A letter to the twins
This is the first thing I know about you: you are girls.
This is still a stunning revelation to a mom of (previously) all boys. Of course I want to say with hindsight’s surety that I knew, but your father heard those hopeful certainties with pregnancies in the past. He will not believe it for one second.
When I want to say that I knew, what I mean is that I hoped. I am not ashamed to admit the hoping, because once we found out you were two, the whole world flipped inside out. And I prayed for some piece of the shock and surprise to be a piece of joy I could cling to.
Then there it was. Plain as grainy ultrasound proof can be. It’s girls, the tech smiled at me. I could not believe it and yet I knew it all along. (This is how I feel about 90 percent of what has happened since we discovered you were on your way.)
I cannot yet bring myself to meditate long on what it might mean to have daughters. Sometimes I catch myself distracted by an adorable toddler in pigtails, or a teenager and her mom talking at the coffee shop, or an older woman walking across the icy parking lot leaning on her daughter’s arm. And I start to wonder what it might be like.
But truth be told, I am still holding my breath. Everything still feels so uncertain.
This is the second thing I know about you: you are risky.
Doctors with serious faces told us this fact from the beginning. Sharing a placenta, I fear, will prove to be much trickier than anything you have to share in the future: toys, clothes, a room, your parents’ divided attention.
High-risk are the words wrapped around every conversation, highlighted on our chart, sneaking into the back of my mind whenever I get lulled for long enough to ponder ordinary pregnancy things, like what car seats to buy or where you will sleep or how many diapers you need.
Sometimes I get angry or envious of others’ ease when high-risk runs roughshod over yet another decision or dilemma. But then I remember that life itself is high risk.
Every icy winter morning I bundle up three small boys and drive them at 70 miles per hour down a winding stretch of interstate to get to school. This is risky.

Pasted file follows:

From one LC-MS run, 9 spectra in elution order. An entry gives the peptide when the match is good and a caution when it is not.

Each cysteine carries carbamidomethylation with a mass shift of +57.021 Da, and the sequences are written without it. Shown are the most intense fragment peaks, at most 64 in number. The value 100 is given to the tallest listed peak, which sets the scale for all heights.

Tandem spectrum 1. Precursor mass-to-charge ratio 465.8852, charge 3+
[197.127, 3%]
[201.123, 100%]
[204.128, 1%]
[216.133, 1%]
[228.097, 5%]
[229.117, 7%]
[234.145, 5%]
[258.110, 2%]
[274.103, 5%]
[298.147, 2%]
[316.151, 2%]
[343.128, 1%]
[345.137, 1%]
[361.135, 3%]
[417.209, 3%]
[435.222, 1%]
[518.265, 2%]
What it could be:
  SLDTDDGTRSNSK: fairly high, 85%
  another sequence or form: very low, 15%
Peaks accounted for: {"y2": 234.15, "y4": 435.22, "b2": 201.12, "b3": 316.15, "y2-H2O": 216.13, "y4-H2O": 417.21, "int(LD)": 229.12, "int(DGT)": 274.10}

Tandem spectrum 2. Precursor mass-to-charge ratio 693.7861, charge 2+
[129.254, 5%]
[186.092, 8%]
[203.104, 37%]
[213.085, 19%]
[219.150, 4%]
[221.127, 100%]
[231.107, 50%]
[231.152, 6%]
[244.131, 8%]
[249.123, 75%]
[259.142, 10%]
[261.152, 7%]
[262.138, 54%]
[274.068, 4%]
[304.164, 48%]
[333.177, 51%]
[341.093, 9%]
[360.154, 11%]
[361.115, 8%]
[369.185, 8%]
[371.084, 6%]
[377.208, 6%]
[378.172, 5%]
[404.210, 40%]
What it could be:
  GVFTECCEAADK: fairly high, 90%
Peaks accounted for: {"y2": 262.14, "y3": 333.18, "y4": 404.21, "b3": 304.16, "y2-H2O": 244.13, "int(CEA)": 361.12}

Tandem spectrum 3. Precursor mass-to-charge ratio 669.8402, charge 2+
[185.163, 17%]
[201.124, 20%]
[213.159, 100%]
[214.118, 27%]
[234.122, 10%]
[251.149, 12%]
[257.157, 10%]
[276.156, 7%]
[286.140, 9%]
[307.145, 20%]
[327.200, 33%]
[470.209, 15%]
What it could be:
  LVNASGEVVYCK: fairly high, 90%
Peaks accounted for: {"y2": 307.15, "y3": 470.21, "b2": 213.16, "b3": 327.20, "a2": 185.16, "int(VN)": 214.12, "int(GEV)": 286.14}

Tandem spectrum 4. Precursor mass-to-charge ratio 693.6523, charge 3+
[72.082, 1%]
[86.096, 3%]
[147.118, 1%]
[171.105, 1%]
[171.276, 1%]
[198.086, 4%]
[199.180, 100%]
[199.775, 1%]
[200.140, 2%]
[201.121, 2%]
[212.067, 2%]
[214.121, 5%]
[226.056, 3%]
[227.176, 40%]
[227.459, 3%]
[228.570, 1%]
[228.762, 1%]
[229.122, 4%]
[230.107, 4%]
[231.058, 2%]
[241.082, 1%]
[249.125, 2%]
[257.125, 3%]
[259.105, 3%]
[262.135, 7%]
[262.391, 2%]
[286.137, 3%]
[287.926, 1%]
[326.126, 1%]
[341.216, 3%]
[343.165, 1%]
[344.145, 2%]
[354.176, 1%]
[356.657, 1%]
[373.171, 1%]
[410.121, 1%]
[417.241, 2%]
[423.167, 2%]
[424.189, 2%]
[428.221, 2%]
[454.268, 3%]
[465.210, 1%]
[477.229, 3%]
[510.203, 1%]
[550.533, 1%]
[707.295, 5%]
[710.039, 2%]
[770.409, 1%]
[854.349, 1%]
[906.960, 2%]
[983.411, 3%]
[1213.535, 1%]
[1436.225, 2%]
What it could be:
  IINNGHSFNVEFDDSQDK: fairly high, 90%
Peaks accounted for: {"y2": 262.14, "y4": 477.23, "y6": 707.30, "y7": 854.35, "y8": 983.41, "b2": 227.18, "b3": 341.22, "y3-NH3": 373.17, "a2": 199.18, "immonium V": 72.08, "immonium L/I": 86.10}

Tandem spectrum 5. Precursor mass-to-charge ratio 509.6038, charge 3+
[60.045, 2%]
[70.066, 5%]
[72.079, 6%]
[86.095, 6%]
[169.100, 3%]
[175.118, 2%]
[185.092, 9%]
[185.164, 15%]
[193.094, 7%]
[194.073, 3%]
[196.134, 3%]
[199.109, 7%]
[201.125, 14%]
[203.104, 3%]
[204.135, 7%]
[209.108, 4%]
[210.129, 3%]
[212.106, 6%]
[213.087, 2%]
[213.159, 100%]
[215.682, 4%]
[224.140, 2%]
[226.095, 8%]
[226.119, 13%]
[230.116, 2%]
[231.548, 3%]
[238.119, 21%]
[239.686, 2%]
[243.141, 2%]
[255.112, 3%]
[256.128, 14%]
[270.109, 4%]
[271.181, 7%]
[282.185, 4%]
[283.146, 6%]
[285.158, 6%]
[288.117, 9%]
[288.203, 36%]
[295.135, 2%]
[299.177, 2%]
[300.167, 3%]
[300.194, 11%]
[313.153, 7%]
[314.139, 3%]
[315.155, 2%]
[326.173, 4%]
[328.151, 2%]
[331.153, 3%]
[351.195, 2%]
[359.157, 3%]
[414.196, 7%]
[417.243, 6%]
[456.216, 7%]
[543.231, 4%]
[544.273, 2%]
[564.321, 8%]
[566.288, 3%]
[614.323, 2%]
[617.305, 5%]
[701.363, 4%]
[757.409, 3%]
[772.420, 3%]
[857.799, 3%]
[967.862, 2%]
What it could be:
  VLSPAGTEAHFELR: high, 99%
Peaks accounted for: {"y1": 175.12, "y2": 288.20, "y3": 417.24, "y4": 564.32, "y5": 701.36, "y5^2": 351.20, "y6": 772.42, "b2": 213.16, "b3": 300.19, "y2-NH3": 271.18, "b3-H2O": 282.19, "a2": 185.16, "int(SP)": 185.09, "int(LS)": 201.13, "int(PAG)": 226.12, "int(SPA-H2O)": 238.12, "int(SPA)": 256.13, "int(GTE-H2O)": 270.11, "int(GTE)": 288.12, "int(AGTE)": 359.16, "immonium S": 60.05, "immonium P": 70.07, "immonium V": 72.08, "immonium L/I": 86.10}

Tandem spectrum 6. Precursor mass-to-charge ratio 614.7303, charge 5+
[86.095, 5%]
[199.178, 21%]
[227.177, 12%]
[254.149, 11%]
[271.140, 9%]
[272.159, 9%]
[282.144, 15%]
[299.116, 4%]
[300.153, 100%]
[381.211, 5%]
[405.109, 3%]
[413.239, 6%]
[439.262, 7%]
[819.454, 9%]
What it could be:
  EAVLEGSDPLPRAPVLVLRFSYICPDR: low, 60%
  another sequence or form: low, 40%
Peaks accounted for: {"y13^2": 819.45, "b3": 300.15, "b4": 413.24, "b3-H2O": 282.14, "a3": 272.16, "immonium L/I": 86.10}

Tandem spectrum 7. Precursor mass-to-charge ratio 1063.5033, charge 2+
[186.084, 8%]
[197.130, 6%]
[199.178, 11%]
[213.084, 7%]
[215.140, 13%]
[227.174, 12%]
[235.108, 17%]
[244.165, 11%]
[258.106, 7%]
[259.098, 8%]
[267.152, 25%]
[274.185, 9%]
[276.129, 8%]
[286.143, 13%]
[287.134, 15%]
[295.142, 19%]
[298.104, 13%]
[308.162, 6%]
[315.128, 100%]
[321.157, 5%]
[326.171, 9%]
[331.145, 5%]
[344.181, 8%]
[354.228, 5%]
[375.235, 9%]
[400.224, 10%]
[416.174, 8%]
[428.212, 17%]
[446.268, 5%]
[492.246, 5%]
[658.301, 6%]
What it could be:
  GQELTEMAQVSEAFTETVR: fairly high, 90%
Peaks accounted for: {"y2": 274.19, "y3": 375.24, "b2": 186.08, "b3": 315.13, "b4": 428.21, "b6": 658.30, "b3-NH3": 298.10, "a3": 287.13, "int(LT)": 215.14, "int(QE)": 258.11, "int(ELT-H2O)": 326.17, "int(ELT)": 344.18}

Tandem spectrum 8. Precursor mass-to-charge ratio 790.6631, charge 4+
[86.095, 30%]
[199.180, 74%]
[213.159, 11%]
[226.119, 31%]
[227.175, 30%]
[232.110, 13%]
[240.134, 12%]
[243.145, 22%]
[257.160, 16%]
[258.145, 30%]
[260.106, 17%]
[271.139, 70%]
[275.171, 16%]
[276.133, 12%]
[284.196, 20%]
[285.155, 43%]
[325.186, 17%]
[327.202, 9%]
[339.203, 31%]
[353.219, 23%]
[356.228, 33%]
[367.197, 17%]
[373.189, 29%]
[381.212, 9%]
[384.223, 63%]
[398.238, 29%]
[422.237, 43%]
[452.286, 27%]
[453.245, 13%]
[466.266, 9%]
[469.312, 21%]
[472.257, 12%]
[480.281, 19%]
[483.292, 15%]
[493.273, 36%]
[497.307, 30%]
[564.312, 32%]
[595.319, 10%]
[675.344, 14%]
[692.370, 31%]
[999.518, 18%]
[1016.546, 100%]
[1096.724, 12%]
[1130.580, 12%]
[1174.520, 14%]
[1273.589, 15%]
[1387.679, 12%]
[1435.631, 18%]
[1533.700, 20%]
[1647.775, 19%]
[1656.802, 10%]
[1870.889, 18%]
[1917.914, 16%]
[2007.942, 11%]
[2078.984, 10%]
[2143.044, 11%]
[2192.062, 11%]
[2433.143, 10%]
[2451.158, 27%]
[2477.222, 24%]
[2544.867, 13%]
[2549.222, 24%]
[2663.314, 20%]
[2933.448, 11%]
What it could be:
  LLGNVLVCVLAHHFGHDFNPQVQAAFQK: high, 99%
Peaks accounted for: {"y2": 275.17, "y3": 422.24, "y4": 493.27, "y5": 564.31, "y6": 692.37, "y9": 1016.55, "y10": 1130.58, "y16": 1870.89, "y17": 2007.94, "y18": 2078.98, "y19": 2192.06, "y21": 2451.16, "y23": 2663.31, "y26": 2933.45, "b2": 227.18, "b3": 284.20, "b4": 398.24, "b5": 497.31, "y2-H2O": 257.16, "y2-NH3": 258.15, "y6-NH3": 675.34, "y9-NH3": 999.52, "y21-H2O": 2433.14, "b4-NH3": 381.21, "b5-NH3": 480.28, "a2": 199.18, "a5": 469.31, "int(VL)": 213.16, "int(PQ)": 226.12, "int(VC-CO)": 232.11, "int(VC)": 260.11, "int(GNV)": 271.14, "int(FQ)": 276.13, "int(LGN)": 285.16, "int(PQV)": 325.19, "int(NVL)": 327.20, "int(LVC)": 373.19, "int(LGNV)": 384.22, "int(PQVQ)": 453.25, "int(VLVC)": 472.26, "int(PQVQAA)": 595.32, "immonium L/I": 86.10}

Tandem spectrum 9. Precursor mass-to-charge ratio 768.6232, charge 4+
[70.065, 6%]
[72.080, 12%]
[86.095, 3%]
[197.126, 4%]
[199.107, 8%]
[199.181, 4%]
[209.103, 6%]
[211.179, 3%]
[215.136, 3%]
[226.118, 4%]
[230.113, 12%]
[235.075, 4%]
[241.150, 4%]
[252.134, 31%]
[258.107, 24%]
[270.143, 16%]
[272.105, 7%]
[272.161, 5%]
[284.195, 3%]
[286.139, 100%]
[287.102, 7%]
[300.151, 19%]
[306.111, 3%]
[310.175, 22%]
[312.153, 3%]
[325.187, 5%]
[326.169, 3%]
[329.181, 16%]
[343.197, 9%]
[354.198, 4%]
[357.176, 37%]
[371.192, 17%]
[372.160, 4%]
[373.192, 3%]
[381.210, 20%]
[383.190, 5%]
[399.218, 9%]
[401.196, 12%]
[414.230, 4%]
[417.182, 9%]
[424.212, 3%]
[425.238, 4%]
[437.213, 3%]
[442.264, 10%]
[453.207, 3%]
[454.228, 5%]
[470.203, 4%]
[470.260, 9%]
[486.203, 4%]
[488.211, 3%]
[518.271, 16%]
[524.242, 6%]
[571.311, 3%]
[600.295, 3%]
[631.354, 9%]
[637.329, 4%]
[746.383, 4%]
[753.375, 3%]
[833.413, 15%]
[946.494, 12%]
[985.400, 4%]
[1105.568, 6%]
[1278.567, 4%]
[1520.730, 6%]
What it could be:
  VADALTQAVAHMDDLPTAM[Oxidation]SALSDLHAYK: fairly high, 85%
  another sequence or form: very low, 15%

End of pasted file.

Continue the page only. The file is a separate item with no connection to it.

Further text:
Ten years ago I promised to love one person for the rest of my days. This is risky.
Whenever I write, I rip off comfortable layers of self-protection for anonymous readers who may not value vulnerability. This is risky.
But all of these realities are also deeply good, despite their risk. So I will not let myself dwell in fear when experts remind me you are risky. I already know many of the best parts of life are like this, too: faith, friendship, creativity, travel, service, education, and love. Especially love.
This is the third thing I know about you: you are loved.
You have not yet taken your first breaths of air, but you are already cherished and claimed as beloved by more names than I can count. People pray for you and bless you and await you and hold hope for you. Brothers pretend to kiss you or wish you goodnight or thank God for you at meal-time grace. Your father and I do the hard work that love asks behind the scenes: tending, feeding, caring, sacrificing, making tough decisions.
I can’t sleep or eat or dress or move or turn through normal routines the way I did before your souls sparked into being, but I know this is love’s way. We are meant to be changed by what we let in.
And I long ago decided that while I cannot give you perfect health or perfect safety, I can try to give you perfect love. I work on this every day, so that perfect love will cast out fear. For all of us.
This is the fourth thing I know about you: you are doing good.
Already you have gathered around you more people of prayer than I can count. Friends, family, strangers, folks we have never met who already take your needs daily before the God who hears us all. You are instruments for change and community and charity before you ever blink eyes open into this bright new world.
You teach us about what is essential and what is expendable. You challenge us to let go of false control and lean into deep trust. You invite us to remember life’s precarious, precious, unavoidable unpredictability.
You are words in a new story that is being written each day. You are a poem and a prayer.
These are true things I know about both of you. Even before I see you face to face.
Doctors and experts tell me other facts and figures about you two. Weight and length and weeks and growth and heart rate and blood flow and percentiles and statistics and potential abnormalities and possible risks.
These are things about you, but they do not hold the same level of True. They are not lasting. They are not defining.
So your father and I, we consider these other things. We ask questions about them. We ponder decisions about them. But we cannot cling to them. They are not you.
And if you were anything Other—if you were only one instead of two, or fraternal instead of identical, or further along in pregnancy instead of right where you are today—then you would not be you. You would not be ours. So whenever I am tempted to wish away where we all find ourselves today—idealizing the illusion of a safer, surer Elsewhere—I remind myself that we could be nowhere else.
God gave us you, and you show us God. I cling to these truths that are stronger than anything else. We are here together.
This is what I know.
Originally posted at Mothering Spirit